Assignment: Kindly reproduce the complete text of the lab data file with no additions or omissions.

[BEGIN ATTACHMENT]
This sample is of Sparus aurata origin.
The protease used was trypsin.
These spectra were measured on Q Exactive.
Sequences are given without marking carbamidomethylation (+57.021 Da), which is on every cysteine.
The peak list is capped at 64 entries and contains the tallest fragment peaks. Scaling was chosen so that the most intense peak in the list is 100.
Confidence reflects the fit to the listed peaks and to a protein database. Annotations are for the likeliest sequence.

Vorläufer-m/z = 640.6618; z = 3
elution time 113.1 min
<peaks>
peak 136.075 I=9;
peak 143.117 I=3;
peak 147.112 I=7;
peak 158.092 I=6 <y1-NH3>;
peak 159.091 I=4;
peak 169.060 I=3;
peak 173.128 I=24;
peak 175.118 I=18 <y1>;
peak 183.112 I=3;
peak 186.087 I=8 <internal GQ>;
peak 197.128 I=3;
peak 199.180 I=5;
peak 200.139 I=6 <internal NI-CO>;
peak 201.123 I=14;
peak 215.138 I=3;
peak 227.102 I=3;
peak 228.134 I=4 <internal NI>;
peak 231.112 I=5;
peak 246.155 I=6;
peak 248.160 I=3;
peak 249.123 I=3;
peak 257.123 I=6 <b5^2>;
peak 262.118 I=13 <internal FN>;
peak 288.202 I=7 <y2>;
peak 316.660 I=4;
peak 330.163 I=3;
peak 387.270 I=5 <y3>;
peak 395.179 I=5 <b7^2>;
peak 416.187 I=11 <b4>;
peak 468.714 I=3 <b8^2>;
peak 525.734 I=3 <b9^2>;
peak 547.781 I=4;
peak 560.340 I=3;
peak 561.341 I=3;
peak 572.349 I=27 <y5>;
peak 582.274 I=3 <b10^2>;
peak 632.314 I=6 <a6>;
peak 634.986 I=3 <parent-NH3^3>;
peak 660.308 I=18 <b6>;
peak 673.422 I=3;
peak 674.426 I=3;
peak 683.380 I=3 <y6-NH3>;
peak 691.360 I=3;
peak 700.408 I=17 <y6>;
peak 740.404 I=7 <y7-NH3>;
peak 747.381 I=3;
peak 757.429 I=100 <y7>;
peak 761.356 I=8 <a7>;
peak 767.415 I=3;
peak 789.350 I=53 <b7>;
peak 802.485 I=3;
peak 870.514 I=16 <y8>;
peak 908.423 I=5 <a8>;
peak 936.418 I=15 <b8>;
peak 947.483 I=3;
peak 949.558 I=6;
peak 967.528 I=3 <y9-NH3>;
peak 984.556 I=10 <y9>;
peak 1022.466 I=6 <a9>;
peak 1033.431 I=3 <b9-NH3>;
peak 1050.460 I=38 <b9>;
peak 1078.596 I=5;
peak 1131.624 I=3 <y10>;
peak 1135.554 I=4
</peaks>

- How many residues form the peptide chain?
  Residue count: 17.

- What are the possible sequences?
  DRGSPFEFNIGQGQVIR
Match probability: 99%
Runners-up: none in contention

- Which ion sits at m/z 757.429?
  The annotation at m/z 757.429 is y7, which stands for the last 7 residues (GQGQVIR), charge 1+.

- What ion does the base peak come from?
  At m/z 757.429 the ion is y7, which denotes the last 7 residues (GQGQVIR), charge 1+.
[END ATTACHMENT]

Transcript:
This sample is of Sparus aurata origin.
The protease used was trypsin.
These spectra were measured on Q Exactive.
Sequences are given without marking carbamidomethylation (+57.021 Da), which is on every cysteine.
The peak list is capped at 64 entries and contains the tallest fragment peaks. Scaling was chosen so that the most intense peak in the list is 100.
Confidence reflects the fit to the listed peaks and to a protein database. Annotations are for the likeliest sequence.

Vorläufer-m/z = 640.6618; z = 3
elution time 113.1 min
<peaks>
peak 136.075 I=9;
peak 143.117 I=3;
peak 147.112 I=7;
peak 158.092 I=6 <y1-NH3>;
peak 159.091 I=4;
peak 169.060 I=3;
peak 173.128 I=24;
peak 175.118 I=18 <y1>;
peak 183.112 I=3;
peak 186.087 I=8 <internal GQ>;
peak 197.128 I=3;
peak 199.180 I=5;
peak 200.139 I=6 <internal NI-CO>;
peak 201.123 I=14;
peak 215.138 I=3;
peak 227.102 I=3;
peak 228.134 I=4 <internal NI>;
peak 231.112 I=5;
peak 246.155 I=6;
peak 248.160 I=3;
peak 249.123 I=3;
peak 257.123 I=6 <b5^2>;
peak 262.118 I=13 <internal FN>;
peak 288.202 I=7 <y2>;
peak 316.660 I=4;
peak 330.163 I=3;
peak 387.270 I=5 <y3>;
peak 395.179 I=5 <b7^2>;
peak 416.187 I=11 <b4>;
peak 468.714 I=3 <b8^2>;
peak 525.734 I=3 <b9^2>;
peak 547.781 I=4;
peak 560.340 I=3;
peak 561.341 I=3;
peak 572.349 I=27 <y5>;
peak 582.274 I=3 <b10^2>;
peak 632.314 I=6 <a6>;
peak 634.986 I=3 <parent-NH3^3>;
peak 660.308 I=18 <b6>;
peak 673.422 I=3;
peak 674.426 I=3;
peak 683.380 I=3 <y6-NH3>;
peak 691.360 I=3;
peak 700.408 I=17 <y6>;
peak 740.404 I=7 <y7-NH3>;
peak 747.381 I=3;
peak 757.429 I=100 <y7>;
peak 761.356 I=8 <a7>;
peak 767.415 I=3;
peak 789.350 I=53 <b7>;
peak 802.485 I=3;
peak 870.514 I=16 <y8>;
peak 908.423 I=5 <a8>;
peak 936.418 I=15 <b8>;
peak 947.483 I=3;
peak 949.558 I=6;
peak 967.528 I=3 <y9-NH3>;
peak 984.556 I=10 <y9>;
peak 1022.466 I=6 <a9>;
peak 1033.431 I=3 <b9-NH3>;
peak 1050.460 I=38 <b9>;
peak 1078.596 I=5;
peak 1131.624 I=3 <y10>;
peak 1135.554 I=4
</peaks>

- How many residues form the peptide chain?
  Residue count: 17.

- What are the possible sequences?
  DRGSPFEFNIGQGQVIR
Match probability: 99%
Runners-up: none in contention

- Which ion sits at m/z 757.429?
  The annotation at m/z 757.429 is y7, which stands for the last 7 residues (GQGQVIR), charge 1+.

- What ion does the base peak come from?
  At m/z 757.429 the ion is y7, which denotes the last 7 residues (GQGQVIR), charge 1+.